Description and notes
Formica lugubris, F. aquilonia, F. rufa and F. pratensis comprise a group of morphologically similar British species which are commonly referred to as 'wood ants'. Only F. lugubris and F. aquilonia are recorded from both Britain and Ireland, whilst F. pratensis is now presumed to be extinct on the mainland, but remains in the Channel Islands. The nomenclature of these species, and the morphological distinctions between them, have been considered by Yarrow (1955).
F. lugubris is found as far south as Derbyshire and Radnorshire. Its range therefore overlaps with that of F. rufa in northern Britain and north Wales, and with that of F. aquilonia in Scotland (Edwards 1997 and in prep.). Elsewhere, F. lugubris is recorded from European mountains, extending from the Pyrenees through Eurosiberia to Kamchatka and Japan, and from northern Norway to Italy (Collingwood 1979).
Status (in Britain only)
Neither Shirt (1987) nor Falk (1991) list F. lugubris as scarce or threatened in Britain. The paucity of recent records from northern England and Wales no doubt reflects under-recording, although some Yorkshire and Derbyshire sites have been lost through over-shading, woodland clearance and urban growth (Collingwood & Hughes 1987, E. Langner pers. comm.). The ant has also disappeared from some Irish sites (Collingwood 1958, Breen 1977).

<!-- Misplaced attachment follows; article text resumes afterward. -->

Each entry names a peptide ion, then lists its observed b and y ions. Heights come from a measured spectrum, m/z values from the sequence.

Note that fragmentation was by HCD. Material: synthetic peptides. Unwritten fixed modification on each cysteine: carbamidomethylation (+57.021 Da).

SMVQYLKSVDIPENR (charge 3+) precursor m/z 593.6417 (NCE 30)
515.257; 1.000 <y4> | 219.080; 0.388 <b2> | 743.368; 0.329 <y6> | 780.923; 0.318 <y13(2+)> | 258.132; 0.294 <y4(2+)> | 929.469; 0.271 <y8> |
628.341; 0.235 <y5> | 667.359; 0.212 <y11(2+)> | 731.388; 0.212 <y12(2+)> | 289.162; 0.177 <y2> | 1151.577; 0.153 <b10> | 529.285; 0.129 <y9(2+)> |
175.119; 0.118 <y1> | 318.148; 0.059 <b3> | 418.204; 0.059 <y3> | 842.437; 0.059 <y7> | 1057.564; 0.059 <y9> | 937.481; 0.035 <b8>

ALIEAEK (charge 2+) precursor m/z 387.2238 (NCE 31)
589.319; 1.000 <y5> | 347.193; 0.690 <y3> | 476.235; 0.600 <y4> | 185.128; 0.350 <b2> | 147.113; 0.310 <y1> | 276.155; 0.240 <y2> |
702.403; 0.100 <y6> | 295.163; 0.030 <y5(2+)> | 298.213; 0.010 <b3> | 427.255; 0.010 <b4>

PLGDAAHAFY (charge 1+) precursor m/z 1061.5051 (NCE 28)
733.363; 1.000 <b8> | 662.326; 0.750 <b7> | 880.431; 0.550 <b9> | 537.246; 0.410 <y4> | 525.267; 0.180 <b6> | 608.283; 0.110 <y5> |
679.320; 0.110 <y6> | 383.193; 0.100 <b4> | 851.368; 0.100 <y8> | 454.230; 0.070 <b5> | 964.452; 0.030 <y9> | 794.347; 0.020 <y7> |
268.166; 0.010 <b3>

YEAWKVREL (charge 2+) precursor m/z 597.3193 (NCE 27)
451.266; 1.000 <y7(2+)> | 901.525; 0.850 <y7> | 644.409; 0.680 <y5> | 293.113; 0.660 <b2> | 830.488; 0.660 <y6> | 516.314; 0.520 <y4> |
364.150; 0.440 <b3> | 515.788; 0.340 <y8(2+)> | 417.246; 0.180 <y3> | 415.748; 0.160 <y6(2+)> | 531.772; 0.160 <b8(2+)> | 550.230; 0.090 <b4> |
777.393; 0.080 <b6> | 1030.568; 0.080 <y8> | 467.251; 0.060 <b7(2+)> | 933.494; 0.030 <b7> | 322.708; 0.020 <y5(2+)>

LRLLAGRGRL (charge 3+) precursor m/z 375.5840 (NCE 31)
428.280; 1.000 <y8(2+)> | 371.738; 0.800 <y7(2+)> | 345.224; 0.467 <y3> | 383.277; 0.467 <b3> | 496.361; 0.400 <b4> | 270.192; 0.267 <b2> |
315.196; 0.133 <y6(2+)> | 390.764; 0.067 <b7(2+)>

Formica lugubris colonises deciduous and coniferous woodland, and can extend into open areas, away from trees, which may be quite wet. It spreads more readily into new plantation areas than other British wood ants, and its upland occurrence on broken, rocky ground which supports only a sparse tree or shrub layer, demonstrates its tolerance of exposed conditions (Bolton & Collingwood 1975, Hughes 1975).
Mating flights occur in June and July.
Foraging workers follow pheromone trails from the nest mound. These trails can persist for months and may lead to good nectar sites or to groups of aphids from which the ants collect honeydew and the aphids themselves. Workers are also effective predators of other arthropods, including forest insect pests living in the tree canopy, and can have a considerable impact on their populations.
The mound nests are composed of vegetable litter. Some exist in isolation, but large groups of interconnecting nests often occur, and may contain many hundreds of queens. Formica lugubris spreads by colony budding and, less frequently, by temporary social parasitism. In the second case, a fertile F. lugubris queen is adopted into a nest of F. lemani and, after elimination of the F. lemani queen, becomes the exclusive egg-layer. As the host workers die off, they leave only the F. lugubris queen and her progeny. In common with other wood ants, F. lugubris nests support many myrmecophilous arthropods, especially beetles, and including the ant Formicoxenus nitidulus.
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